Seeing is believing

'The Invisibles' seems too incredible to be true.

By
April 12, 2018 18:06
3 minute read.
Scene from the film The Invisibles

Scene from the film 'The Invisibles'. (photo credit: PETER HARTWIG)

 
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THE INVISIBLES
Hebrew title: Habilti Ne’erim
Directed by Claus Rafle
With Max Mauff, Alice Dwyer,
Aaron Altaras, Ruby O. Fee
Running time: 110 minutes
In German. Check with theaters
for subtitle information.

Claus Rafle’s film The Invisibles tells the fascinating, true story of four Jews who were among the thousands who survived the Holocaust by hiding out in Berlin.

The movie, which is a blend of feature film and documentary and was co-written by Alejandra López, shows these four young people during the war in scenes shot with actors, and intersperses these with recent interviews with the now elderly survivors.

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This hybrid film is a gamble that pays off. It plays like a thriller but is all the more remarkable for being true.

In 1943, the Nazis declared that there were no more Jews in Berlin. But there were actually 7,000 Jews who went into hiding there. Of those, 1,500 survived. The only other film I can think of that touched on this subject was Aimee & Jaguar, which told the story of a Jewish woman who hid out and had an affair with a Nazi officer’s wife. When I saw that film, nearly 20 years ago, I thought the heroine must have been one of just a handful of Jews who stayed in Berlin.

The Invisibles focuses on the survival of its main characters – two young men and two young women in their late teens and early 20s, in the shadow of the Nazi war machine. Cioma Schonaus, played with quirky authenticity by Max Mauff, who had a key role in Steven Spielberg’s Bridge of Spies, is an art student who figures out a way to leverage his talent into a career of forging passports. His goofy smile helps him pass himself off as a soldier about to be mobilized who needs a place to stay in Berlin, while his quick thinking gets him out of many jams. First and foremost, like all the other main characters, he is a kid. When he earns far more than he needs to support himself, instead of saving the money for a rainy day, as a mature adult would have, he fulfills a childhood dream of buying a boat. He gets himself into trouble by losing forged passports and his tools several times. And when he meets a young Jewish woman, Stella Goldschlag, a notorious hunter for the Gestapo (whose life was dramatized in a recent German musical), who turned in hundreds, perhaps thousands of Jews in hiding, at first he is so taken with her beauty that he nearly tells her where he is living.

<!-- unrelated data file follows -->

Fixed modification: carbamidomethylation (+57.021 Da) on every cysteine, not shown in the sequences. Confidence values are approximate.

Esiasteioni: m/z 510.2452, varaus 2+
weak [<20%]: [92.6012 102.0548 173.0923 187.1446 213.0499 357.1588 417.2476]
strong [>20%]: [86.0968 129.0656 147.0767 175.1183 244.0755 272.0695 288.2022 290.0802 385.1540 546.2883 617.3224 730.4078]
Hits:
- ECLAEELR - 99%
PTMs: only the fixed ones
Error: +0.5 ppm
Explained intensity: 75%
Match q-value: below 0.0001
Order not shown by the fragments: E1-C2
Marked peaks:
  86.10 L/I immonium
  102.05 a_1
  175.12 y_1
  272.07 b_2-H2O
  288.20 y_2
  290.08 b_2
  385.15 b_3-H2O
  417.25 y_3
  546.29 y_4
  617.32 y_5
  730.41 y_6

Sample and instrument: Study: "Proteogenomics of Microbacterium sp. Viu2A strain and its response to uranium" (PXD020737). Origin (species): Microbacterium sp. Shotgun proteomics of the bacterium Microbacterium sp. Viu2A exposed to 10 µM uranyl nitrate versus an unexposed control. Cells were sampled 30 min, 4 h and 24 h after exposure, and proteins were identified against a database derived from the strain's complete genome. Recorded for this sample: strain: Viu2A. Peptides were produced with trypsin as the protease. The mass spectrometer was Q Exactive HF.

Hanni Levy (Alice Dwyer) dyes her hair blond early in the war and is the most solitary of the heroes. An orphan, she spends her days walking around the city and trying to blend in, fighting exhaustion, hunger and loneliness.

Eugen (Aaron Altaras), whose stepfather was a gentile, is sheltered by a number of German Socialist and Communist families, staying one step ahead of the Nazis throughout the war.



Ruth (Ruby O. Fee, a Costa Rican actress who is quite convincing as a German) has perhaps the most incredible story of all: She spends much of the war as a housekeeper for a German official and black marketeer, who often entertains Nazi commanders in his home.

Several common threads connect their stories. The first is that none of them survived alone. All were helped by Germans who, for different reasons, chose to defy the Nazis and risk their own lives by aiding and sheltering them. The second is that they never lost their optimism, their sense that they were going to survive. The third is that all of them were incredibly lucky, not just once but many times.

But perhaps most important to audiences is that all four characters are very appealing, both as young people and in the contemporary interviews. All of them focus on their gratitude for those who helped them and on their luck at surviving what killed so many others.

The documentary aspect of the film works well because if not for the interviews with the now elderly survivors, these stories would be beyond belief. It’s a testament to Rafle’s skill as a director that even though we see these interviews from the beginning and know that the characters survived, The Invisibles keeps you on the edge of your seat.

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